Give Kyle Smith credit. He may be the most cantankerous critic in America — at least according to a recent study in The Atlantic Wire — but he’s open-minded enough to give a film a second chance. When Kenneth Lonergan’s “Margaret” opened in New York last fall, Smith gave the film a mixed-to-negative 2.5 star review in The New York Post, calling it an “interesting failure” and “a study in frustration.” When “Margaret” returned to Manhattan in a new Extended Cut earlier this week, he gave it another shot. Now, he says on his website, he “partly disagrees” with his original review:
“What is a film for? If it’s for telling a single perfectly shaped story, then ‘Margaret’ doesn’t succeed. If it is to give you something to think about, ‘Margaret’ has a touch of greatness about it… I think what I noticed more this time around… is that the film is really about how our lives, particularly in New York, bleed or leak into one another’s and yet we seem in many cases not to be bonding with each other at all.”
This is not a complete critical about-face, not quite an event to rival Joe Morgenstern panning “Bonnie and Clyde” in one issue of Newsweek and declaring it a piece of “dazzling artistry” the next. Smith still has some problems with the film. He greatly prefers the main character’s moral dilemma to her sexual misadventures, and wishes Fox Searchlight had forced Lonergan to cut the movie down to 90 minutes instead of allowing him to expand it to 180.
In my mind, these complaints kind of ignore the whole point of the movie, but Smith does make at least one salient observation: why is Lisa’s testimony about the bus accident so paramount to the court case? “I have difficulty thinking of any scenario,” Smith writes, “outside of a severe weather situation in which fewer than 50 people would have witnessed this gruesome moment, and so a single person’s false testimony would not much have mattered.” In the accident’s immediate aftermath, there are tons of eyewitnesses all around Lisa, not mention the people on the bus, plus any number of nearby security and traffic cameras. I don’t think this misstep necessarily dilutes the movie’s impact, but Smith is right: someone would have piped up. On the other hand, this inaccurate depiction of vehicular manslaughter reinforces the film’s themes about societal obliviousness. Even in the midst of this crazy, shocking event, no one is paying attention to anything but themselves.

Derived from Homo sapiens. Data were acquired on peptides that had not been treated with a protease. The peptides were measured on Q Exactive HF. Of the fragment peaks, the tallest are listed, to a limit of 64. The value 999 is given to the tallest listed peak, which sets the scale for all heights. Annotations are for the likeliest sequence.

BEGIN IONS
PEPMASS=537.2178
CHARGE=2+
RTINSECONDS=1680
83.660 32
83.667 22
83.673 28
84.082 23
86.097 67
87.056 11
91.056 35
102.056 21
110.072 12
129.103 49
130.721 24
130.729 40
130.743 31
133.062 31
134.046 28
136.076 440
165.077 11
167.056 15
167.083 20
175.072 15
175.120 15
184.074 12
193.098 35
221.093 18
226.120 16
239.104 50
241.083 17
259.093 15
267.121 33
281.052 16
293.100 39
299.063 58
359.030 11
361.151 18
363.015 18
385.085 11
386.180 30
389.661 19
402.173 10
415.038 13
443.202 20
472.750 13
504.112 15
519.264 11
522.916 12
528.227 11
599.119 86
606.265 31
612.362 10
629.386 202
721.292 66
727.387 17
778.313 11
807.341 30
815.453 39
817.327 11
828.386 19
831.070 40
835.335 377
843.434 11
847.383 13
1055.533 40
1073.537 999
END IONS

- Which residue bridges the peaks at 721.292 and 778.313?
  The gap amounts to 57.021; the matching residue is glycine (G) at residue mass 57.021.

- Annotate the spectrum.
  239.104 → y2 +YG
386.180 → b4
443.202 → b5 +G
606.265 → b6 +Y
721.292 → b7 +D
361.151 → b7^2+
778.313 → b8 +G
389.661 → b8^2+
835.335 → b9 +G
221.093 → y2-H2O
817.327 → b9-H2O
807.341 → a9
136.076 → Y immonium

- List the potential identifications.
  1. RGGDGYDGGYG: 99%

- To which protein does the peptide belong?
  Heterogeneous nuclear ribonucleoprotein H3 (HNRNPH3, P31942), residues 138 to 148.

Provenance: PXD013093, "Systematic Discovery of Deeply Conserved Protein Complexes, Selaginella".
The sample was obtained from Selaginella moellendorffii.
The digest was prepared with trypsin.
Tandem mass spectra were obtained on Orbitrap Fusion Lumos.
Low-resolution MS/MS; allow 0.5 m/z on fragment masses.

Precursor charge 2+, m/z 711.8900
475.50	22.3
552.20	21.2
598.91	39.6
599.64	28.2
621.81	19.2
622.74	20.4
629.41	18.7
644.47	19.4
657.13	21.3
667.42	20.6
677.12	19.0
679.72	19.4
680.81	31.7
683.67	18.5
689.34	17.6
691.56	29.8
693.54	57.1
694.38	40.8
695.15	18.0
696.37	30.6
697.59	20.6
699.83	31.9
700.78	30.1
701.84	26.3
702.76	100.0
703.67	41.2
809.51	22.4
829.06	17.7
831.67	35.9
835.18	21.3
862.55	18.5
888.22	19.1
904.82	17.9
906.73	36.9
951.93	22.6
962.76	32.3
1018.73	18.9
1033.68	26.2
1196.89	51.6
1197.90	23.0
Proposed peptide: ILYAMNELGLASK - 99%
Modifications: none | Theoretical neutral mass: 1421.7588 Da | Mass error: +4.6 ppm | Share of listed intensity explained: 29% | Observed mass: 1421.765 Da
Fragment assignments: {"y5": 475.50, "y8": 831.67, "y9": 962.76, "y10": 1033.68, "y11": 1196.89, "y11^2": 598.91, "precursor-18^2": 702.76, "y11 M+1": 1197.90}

Regardless, it’s never easy for a critic to admit they screwed up a review. Confessing a critical change of heart opens a writer up to pointed criticism of their own. “If they’re ‘wrong’ about this movie,” readers will complain, “why should they be trusted about other movies?”
Because, I say to the hypothetical readers I talk to in my head when no one’s around, it’s not about getting it right or wrong; it’s about being honest. Criiticism is opinion and opinions change. This isn’t politics; you gain nothing, except a little extra web traffic, by being obstinate and intractable. As “Margaret” proves with considerable power, people’s interpretations of events fluctuate constantly. What you say in the heat of the moment is less important than what you say in the end.
Read more of “Kenneth Longergan’s ‘Margaret’ Returns.”